Universal Harvester by John Darnielle

Universal Harvester is the second novel from John Darnielle, the leading (and often sole) member of The Mountain Goats and one of my all-time favourite songwriters. I previously reviewed his first book, Wolf In White Van, and Universal Harvester once again has many themes that people familiar with Darnielle's music will recognise.

Set in the small towns of America's Mid West, Universal Harvester begins in a video rental shop some time around the start of this century, when customers begin to return tapes complaining that there is 'something else' on them. When shop assistant Jeremy and his boss start to watch the tapes, they discover that the footage consists of grainy home video scenes that they both find frightening, yet strangely compelling. Who filmed the footage, and why are they splicing it into rented movies?

UNIVERSAL HARVESTER, Hardback This isn't, however, the horror story you might expect, and neither is it a mystery novel. It's a contemplative, often poetic book about lost mothers, small towns, displacement, landscape and the gradual decline of America's farming communities. The endless corn fields of Iowa and Nebraska are beautiful, but Darnielle shows us that their uniformity and scale can be disorientating too, almost threatening. Jeremy's teenage colleague Ezra, a farmer's son deeply ingrained with the notion that you shouldn't get into debt or throw away anything you might be able to use, risks his life on a daily basis by driving his dangerously clapped-out car along a gravel track for half a mile before he even reaches the highway, just to get to his minimum-wage job in the video store. Fundamentalist Christian doomsday cults hand out ominous tracts to the vulnerable in town centres while their members scavenge in rubbish bins.

Jeremy and his father live quietly together in apparent harmony, yet there's an ever-present loneliness in each of their lives following the death of Jeremy's mother some years before, and there is much that goes unsaid between them. Another character's life is entirely shaped by the disappearance of her mother in the 1970s. Later, in the present day, a pair of empty-nesters buy a rundown farmhouse as a retirement project and have to learn to find new ways of being a family when their grown-up children come to visit them from their colleges at opposite corners of the country.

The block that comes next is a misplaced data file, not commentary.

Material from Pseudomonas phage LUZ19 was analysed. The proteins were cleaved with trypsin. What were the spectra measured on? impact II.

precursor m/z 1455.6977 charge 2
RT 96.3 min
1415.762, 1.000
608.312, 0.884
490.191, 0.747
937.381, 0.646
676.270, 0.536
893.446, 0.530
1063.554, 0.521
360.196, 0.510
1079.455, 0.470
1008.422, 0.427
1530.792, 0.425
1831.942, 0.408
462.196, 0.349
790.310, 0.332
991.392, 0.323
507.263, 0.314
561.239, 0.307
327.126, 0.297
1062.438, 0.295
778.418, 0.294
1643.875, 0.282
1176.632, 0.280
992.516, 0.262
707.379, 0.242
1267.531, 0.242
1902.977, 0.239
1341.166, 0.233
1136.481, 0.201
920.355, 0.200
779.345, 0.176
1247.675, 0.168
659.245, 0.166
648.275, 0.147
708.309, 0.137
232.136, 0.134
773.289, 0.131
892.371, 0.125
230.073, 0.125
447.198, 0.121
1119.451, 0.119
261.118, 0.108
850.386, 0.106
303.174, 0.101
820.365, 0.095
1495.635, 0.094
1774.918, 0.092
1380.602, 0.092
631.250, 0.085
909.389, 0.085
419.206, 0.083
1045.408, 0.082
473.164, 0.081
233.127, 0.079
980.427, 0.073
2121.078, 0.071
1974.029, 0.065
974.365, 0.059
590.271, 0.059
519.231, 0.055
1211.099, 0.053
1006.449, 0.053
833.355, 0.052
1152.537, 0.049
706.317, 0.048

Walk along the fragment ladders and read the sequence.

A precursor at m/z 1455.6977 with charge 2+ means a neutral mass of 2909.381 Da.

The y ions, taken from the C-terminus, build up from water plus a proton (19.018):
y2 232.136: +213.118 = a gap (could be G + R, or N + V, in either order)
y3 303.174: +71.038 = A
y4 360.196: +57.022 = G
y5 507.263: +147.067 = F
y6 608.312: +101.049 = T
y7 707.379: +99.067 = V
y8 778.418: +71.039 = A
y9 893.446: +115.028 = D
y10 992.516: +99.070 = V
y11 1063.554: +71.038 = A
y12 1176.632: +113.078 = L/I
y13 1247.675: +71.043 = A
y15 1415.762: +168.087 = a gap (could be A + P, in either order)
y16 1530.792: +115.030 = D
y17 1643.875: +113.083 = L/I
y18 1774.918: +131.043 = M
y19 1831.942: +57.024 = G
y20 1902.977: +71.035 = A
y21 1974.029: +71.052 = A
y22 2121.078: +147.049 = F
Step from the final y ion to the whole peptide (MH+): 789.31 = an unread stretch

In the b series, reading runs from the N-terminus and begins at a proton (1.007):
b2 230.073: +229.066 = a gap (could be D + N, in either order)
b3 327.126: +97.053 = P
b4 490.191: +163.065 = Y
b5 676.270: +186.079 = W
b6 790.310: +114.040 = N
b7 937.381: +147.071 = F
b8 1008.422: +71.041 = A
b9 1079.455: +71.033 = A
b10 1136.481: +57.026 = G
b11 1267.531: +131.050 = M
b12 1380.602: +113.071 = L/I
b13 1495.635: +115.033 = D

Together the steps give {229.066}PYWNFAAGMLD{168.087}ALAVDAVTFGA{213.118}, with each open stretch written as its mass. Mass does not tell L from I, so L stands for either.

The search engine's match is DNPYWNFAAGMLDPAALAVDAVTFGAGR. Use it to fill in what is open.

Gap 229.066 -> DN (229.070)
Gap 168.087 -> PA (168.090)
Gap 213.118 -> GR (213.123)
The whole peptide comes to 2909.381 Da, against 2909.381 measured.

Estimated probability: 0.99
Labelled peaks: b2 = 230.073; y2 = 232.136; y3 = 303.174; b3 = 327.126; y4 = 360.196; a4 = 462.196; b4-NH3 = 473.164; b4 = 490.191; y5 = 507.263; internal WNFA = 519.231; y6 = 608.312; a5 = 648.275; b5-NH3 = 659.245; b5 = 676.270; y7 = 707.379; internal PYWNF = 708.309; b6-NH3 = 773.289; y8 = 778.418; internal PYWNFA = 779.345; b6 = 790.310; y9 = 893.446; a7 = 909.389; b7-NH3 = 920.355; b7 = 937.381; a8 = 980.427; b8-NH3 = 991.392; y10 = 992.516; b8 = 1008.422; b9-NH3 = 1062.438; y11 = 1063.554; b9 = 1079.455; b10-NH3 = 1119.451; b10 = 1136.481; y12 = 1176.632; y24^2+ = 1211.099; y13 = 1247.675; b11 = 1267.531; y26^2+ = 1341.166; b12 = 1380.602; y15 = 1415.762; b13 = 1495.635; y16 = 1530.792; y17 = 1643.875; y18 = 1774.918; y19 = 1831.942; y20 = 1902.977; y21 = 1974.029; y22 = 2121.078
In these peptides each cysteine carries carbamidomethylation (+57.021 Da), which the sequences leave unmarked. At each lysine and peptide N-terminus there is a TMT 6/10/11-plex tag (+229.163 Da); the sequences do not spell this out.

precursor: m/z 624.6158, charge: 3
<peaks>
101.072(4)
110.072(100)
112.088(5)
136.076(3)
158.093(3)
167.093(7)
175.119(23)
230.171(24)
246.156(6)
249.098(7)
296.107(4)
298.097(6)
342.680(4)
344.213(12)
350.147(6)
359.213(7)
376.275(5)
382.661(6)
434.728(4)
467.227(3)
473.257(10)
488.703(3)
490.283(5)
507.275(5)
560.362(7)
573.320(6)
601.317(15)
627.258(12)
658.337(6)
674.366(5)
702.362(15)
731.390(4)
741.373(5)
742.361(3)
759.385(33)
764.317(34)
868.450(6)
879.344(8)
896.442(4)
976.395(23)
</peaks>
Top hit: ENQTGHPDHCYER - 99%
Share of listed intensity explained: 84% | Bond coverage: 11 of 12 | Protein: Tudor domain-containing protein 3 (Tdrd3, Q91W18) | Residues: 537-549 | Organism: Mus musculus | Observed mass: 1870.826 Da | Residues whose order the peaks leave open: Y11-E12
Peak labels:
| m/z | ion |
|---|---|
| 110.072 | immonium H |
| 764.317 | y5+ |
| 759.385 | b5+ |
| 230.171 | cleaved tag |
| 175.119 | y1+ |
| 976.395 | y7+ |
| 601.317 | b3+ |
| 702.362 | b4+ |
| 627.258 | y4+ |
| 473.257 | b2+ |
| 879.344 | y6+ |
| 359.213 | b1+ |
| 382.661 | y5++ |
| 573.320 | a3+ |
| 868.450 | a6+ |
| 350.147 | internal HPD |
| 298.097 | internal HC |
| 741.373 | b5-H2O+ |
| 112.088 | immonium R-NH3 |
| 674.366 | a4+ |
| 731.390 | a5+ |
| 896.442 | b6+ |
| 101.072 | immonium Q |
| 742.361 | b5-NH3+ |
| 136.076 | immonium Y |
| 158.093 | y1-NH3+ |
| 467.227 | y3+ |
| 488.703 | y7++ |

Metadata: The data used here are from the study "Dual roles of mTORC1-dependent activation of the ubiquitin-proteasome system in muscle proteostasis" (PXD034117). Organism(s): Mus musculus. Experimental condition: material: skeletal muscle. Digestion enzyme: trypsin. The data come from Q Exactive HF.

The ostensible connection between the characters is, of course, the footage spliced in the video tapes, but while we do learn where it came from, there are still plenty of questions left unanswered; this isn't a plot-driven novel. There's a strong sense of melancholy that's present throughout the story, although there is plenty of hope too; it's bittersweet rather than dark, despite occasional hints at goings-on more sinister than the ones that are actually described to us.

Structurally, Universal Harvester is a surprisingly digressive and complex novel for one so short, shifting between different characters and time periods. Darnielle also uses an interesting technique where the narrator occasionally intervenes in the story, reminding us of its fictionality - telling us, for example, that there are other versions of this story where things happen differently. The first incidence of this pulls the rug from under the reader's feet somewhat, coming out of the blue and telling us, just as we'd settled in to the rhythm of the story, that this might not be quite the book we thought it would be.

It won't come as a surprise to anyone familiar with Darnielle's songs that Universal Harvester is a beautifully written novel. The prose throughout is lyrical, haunting and memorable: it's the sort of book where I found myself wanting to underline my favourite passages.

This is a book that, inevitably, won't be everyone's cup of tea, but I loved it more than any book I've read in a long time, and I know it will be an enduring favourite for years to come.